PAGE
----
said, he should not have offered any observations, had it not been for the frequent opportunities he had had during the last few months of visiting the picture and sculpture galleries abroad; and on all occasions he had been forcibly impressed with the contrast presented by them with those of our own country, which were greatly inferior in the accommodation they presented for works of art. He, therefore, thought the House and the country were much indebted to the hon. Member for Cambridge University for bringing forward the question of our National Portrait Gallery, andhe(SirEardley Wilmot) should certainly cordially support him in his Resolution. They might recollect that it was one of the customs of ancient Rome that on solemn festivals and public holidays the busts and statues of its heroes and illustrious men were carried in procession through the streets, in order that the citizens, looking upon that solemn ceremony, and seeing the respect thus paid to their memory for great services done to their country, might be led to emulate their noble deeds. Although we might not follow the Roman example, yet by providing more commodious and accessible places for the portraits and historical pictures of our eminent men, and by affording the public greater facilities for seeing them, while, at the same time, we encouraged high art and culture, we might cherish the memory of illustrious actions, and lead our youth and all classes of our fellow-countrymen to admire and respect, the doers of them, and endeavour to follow their example. Of the importance of this he had been made more sensible by the want of reverence for the past, and for those who had gone before us, which was one of the characteristics of the present age. Mention had been made of gas and firing by an hon. Member; and he might observe that in no foreign gallery which he had visited was gas admitted—not only on account of the danger of conflagration, but also because it was felt that the use of gas had a gradually, but certainly deleterious, effect on the pictures or statues; and he found it was even a subject of complaint, sometimes among visitors to the Italian galleries, that in winter they were closed somewhat early, in consequence of there being no provision made for lighting them. He could not help expressing his regret that our country did not afford greater facilities to young artists to copy the great works of art abroad; and the hon. Member for Cambridge University had used an expression in which he (Sir Eardley Wilmot) fully concurred—namely, that he felt humiliated by the inferior advantages in our own country when compared with the liberal encouragement extended to genius abroad, where magnificent galleries and buildings, both public and private, contained works open to every one to admire and copy. He joined in the appeal made to the Secretary to the Treasury, not only to find more ample and suitable accommodation for the portraits now at South Kensington, in places where they could be seen—the rooms containing them were used for various other purposes—but also to provide for the reception of those numerous worthies now in the British Museum, many of whom had been enumerated by the noble Lord who seconded the Resolution, and who surely deserved a better fate than to hang there unobserved and forgotten. While on the subject of this Portrait Gallery, he (Sir Eardley Wilmot) might, perhaps, be allowed to advert to what was not strictly belonging to the question before the House—namely, the opening of public galleries, gratis, on Sundays. He had uniformly voted against that proposal; but he must say, that, after having seen the galleries abroad, and the pleasure and enjoyment they afforded to those classes which were necessarily debarred from visiting them during the working days of the week, and the orderly way in which the visits were conducted on Sundays, he could not help feeling that this privilege might safely be extended to the working classes of our own country, and he was sure they would show themselves as worthy of that privilege as the people of other nations. He should cordially support the Resolution of the hon. Member for the University of Cambridge (Mr. Beres-ford Hope).


said, he should be happy indeed, if in the few remarks he had to address to the House, he could excite the amusement or attention which his hon. Friend's observations had caused. He confessed that if it had not been for the infectious good-nature which they always recognized in him, he should have felt that the inflammable nature of the building in which the National Portrait Gallery's collection was stored had communicated itself to the Trustees, and for some moments he almost felt like those naughty children of whom the hon. Gentleman talked as deserving a scolding. Turning in all seriousness to the points advanced, he felt bound to say that both from the perusal of the Papers which had been laid before the House, and from what he had himself seen, he was disposed, although he could not on the part of the Government accept the terms of the Motion, to go a very long way with the hon. Gentleman (Mr. Beresford Hope) in the objects which he had in view. Hon. Members who had studied this question, and indeed all who had read the Papers, would bear in mind that, roughly speaking, on the south side of these buildings there was a central block which was used as the refreshment department of the Exhibition of 1862. It was that part which stood on the right or to the eastward of this central block with which they had in this instance to do. The principal portion of this was occupied by the National Portrait Gallery. He would venture to say that anyone who had ever seen these pictures could not help coming to the conclusion that the collection was worthy of the utmost development, and also that it was insufficiently housed at the present time. He understood that besides the 450 or 500 pictures now in the Gallery there were 60 to 80 more ready to come in as soon as wall space could be found for them. Then the question was, in what manner could the relief be given? In 1876 there was a proposal to increase the space of the National Portrait Gallery by two additional rooms, one of which was on the ground-floor immediately under the present Gallery, and the other the easternmost division of the central block. The central block was now occupied by the Civil Service Commissioners, and he was bound to admit the truthfulness of the description given of it; and, indeed, it might well bear to some of the candidates the idea of a chamber of torture. The portion proposed to be given up, however, was only about one-third of the upper storey of that building; and his right hon. Friend the First Commissioner of Works informed him that the structural details would render it extremely difficult to screen off such a portion in a manner which would make efficient provision against fire. It would be very difficult to give up that portion of the centre block, though he was willing to confess that it was intended, in the first instance, that they should be allotted to the National Portrait Gallery. The Civil Service Commission occupied the central block for 60 days in the year, and it would cost some £1,200 a-year to provide the same accommodation elsewhere. He would now state what, with the concurrence of his right hon. Friend the First Commissioner of Works, might be conceded to the Trustees—namely, the portion of the building which was under the present Gallery. To this his hon. Friend (Mr. Beresford Hope) offered two objections—one on the ground of insufficiency, the other on the ground of danger from fire. So far as the first objection was concerned, he thought it would be met by an offer which, if accepted, would double the accommodation the Trustees now possessed. It would be only necessary to construct two doorways—one right and one left—a small covered way, and also a staircase at each end, leading to the gallery above, which would enable visitors, when there was a large attendance, to circulate without inconvenience. It would, of course, be necessary to remove the objects which were now exhibited there. Large cases of pencils and remnants of school desks were, no doubt, of great value to those who were interested in education; but they had been in their present position for some years, and the time had arrived when it might be said that they had served their purpose. It was, therefore, his intention, and he believed that of his right hon. Friend the First Commissioner, to press upon the Science and Art Depart-that, without doing away with a collection to which they attached value, they might select the objects of undoubted interest which it possessed for exhibition elsewhere and allow the rooms he alluded to to be given up forthwith to the Trustees. A more formidable question had been raised, however, in the course of the discussion—namely, whether anything that could be done on the present ground would meet all future requirements. That was a very large question, one which involved several Departments of Art and of Science, and affected those who were interested in historical collections, antiquities, and other matters of that kind; and he trusted he might be allowed not to say anything with respect to it at present, lest some hasty expression might, perhaps, hereafter ripen into a crop of disappointments. In these matters they were obliged, to a certain extent, to live from hand-to-mouth; and he hoped that, pending the settlement of the larger question, his hon. Friend would accept the extra accommodation of which the trustees were in want and which he hoped they would at once obtain. He was, he confessed, somewhat frightened at the long list of English worthies to which his hon. Friend had alluded. What they should look to now was the practical question whether, without prejudice to anything that might be proposed in the future, the additional accommodation he had spoken of should not be accepted as an instalment. It would, at least, be an encouragement to those who might be willing to offer their pictures for the enjoyment of the public. In one of his letters the Secretary to the Trustees had spoken of the necessity of erecting pedestals on the ground-floor. He trusted that when they were erected, and when the friends of the hon. Member for Cambridge University presented him with a statue of himself, it would be placed on one of the pedestals, so that his hon. Friend might gaze over the work he had accomplished. What he had proposed had at least this merit—namely, that it could be proceeded with, probably, at once; but the House would allow him to make this reservation, that in the absence of his noble Friend the Vice President of the Council—through illness, he regretted to say, but who, he had no doubt, would assent to his proposal—he could not, the responsible Minister not being present, give a positive promise on the subject.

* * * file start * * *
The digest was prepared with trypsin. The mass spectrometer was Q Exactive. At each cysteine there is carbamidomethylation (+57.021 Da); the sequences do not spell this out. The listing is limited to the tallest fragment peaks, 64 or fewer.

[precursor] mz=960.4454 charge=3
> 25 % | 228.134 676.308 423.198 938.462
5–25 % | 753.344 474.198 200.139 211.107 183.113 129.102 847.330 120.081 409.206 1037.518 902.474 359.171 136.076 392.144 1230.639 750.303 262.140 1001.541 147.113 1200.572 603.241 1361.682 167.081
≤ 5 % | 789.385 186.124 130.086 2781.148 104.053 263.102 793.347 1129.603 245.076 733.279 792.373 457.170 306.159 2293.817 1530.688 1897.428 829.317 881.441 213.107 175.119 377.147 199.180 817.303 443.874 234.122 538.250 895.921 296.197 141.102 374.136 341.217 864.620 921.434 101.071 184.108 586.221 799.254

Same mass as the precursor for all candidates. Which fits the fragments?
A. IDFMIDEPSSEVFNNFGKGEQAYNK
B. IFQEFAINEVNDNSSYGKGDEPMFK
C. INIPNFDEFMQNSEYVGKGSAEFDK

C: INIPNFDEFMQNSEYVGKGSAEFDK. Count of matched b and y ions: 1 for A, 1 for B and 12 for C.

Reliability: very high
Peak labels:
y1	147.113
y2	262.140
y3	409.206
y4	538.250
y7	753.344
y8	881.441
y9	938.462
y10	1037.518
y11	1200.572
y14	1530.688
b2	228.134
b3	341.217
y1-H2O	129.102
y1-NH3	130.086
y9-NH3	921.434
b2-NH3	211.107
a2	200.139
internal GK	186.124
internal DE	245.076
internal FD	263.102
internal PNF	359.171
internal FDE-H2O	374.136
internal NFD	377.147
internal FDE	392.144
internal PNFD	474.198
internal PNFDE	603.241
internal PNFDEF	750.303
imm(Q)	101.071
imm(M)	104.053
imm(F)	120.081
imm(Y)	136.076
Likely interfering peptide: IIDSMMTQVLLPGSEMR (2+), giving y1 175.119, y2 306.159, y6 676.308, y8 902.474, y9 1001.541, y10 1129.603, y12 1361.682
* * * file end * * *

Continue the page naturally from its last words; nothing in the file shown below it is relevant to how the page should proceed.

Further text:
in reply, thanked his hon. and gallant Friend for the candid, satisfactory, and straightforward answer he had just given. He joined in the regret expressed as to the cause of the absence of his noble Friend the Vice President of the Council, but he willingly accepted a limited promise which was accompanied by such words as "forthwith" and "at once." He wished to supply an omission in his speech and record a very valuable gift which had been added to the Gallery by the wisdom and generosity of the Serjeants of the late Serjeants' Inn, consisting of their series of eminent lawyers and judges in 26 pictures, some by artists of fame, besides engravings, and state that that collection was already in the Gallery.


regretted that the time of the House should have been taken up by a discussion of this kind, when the matter might have easily been settled by the authorities at the Treasury.

Motion, by leave, withdrawn.